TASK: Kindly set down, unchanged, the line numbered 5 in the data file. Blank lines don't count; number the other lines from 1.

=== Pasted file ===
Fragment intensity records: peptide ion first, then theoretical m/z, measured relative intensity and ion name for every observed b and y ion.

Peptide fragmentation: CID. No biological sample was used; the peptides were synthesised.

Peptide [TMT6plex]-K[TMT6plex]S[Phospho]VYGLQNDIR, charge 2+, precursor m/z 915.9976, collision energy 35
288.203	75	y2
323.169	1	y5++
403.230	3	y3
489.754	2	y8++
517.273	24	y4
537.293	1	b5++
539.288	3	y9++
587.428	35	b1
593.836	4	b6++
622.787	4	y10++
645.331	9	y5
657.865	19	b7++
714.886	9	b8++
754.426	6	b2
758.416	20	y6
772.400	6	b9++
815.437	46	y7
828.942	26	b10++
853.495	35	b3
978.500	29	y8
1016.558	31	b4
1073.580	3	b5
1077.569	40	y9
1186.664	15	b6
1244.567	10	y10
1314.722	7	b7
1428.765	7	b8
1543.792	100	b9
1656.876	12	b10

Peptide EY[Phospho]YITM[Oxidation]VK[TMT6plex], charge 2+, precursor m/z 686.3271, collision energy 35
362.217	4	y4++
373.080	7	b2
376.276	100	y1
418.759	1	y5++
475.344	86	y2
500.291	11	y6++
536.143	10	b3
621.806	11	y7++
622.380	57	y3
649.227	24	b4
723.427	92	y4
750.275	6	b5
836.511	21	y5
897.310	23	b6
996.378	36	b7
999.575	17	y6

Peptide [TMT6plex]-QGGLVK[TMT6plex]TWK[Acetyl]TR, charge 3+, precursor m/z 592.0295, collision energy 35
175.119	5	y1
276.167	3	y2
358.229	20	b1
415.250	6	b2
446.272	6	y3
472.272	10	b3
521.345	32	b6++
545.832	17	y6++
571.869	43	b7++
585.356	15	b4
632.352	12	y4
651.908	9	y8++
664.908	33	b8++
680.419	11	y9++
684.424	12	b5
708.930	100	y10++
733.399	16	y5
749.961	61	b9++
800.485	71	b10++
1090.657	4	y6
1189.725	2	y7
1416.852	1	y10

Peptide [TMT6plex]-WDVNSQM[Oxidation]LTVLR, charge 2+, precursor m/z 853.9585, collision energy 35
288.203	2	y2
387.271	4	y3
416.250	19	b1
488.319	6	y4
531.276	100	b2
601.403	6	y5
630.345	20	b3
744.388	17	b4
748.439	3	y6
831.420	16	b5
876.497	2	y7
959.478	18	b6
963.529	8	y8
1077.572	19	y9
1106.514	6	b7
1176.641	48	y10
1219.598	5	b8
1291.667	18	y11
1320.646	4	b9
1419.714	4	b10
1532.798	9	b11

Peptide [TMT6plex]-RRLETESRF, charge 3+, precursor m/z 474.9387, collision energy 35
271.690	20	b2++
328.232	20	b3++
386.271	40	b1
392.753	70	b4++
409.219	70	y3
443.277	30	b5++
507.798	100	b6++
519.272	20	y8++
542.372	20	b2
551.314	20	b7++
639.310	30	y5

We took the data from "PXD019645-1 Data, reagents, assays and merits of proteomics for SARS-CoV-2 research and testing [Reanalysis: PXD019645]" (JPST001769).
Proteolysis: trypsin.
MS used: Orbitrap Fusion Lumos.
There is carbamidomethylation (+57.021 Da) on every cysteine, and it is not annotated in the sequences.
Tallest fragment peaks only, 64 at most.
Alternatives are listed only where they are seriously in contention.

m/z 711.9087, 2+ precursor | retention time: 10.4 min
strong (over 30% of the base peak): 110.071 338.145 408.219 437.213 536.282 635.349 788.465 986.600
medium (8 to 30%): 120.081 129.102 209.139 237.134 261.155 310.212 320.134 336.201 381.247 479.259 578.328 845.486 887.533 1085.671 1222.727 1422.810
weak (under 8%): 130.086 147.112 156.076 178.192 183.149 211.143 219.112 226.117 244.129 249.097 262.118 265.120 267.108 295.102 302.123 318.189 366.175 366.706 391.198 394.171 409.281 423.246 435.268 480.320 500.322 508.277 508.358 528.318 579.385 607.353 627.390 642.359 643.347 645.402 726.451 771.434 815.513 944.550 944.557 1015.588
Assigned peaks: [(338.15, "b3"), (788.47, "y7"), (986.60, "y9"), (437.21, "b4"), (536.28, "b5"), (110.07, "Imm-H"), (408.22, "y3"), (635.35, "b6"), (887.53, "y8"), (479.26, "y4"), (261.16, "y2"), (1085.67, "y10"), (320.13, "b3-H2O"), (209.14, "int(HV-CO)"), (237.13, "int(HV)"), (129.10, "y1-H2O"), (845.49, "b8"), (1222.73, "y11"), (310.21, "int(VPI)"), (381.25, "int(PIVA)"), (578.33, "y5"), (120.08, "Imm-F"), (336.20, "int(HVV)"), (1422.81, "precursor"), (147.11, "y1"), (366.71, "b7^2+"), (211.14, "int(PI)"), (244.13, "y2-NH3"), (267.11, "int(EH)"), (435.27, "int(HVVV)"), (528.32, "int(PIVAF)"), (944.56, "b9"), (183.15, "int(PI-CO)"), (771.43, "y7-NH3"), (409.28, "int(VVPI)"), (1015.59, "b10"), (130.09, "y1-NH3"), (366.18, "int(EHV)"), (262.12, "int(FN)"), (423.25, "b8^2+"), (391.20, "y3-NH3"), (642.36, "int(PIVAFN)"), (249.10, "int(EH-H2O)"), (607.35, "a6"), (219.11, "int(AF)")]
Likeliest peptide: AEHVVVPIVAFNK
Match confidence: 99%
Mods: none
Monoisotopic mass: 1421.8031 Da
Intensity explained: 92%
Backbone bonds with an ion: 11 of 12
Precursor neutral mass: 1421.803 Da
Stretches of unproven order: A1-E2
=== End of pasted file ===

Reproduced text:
323.169	1	y5++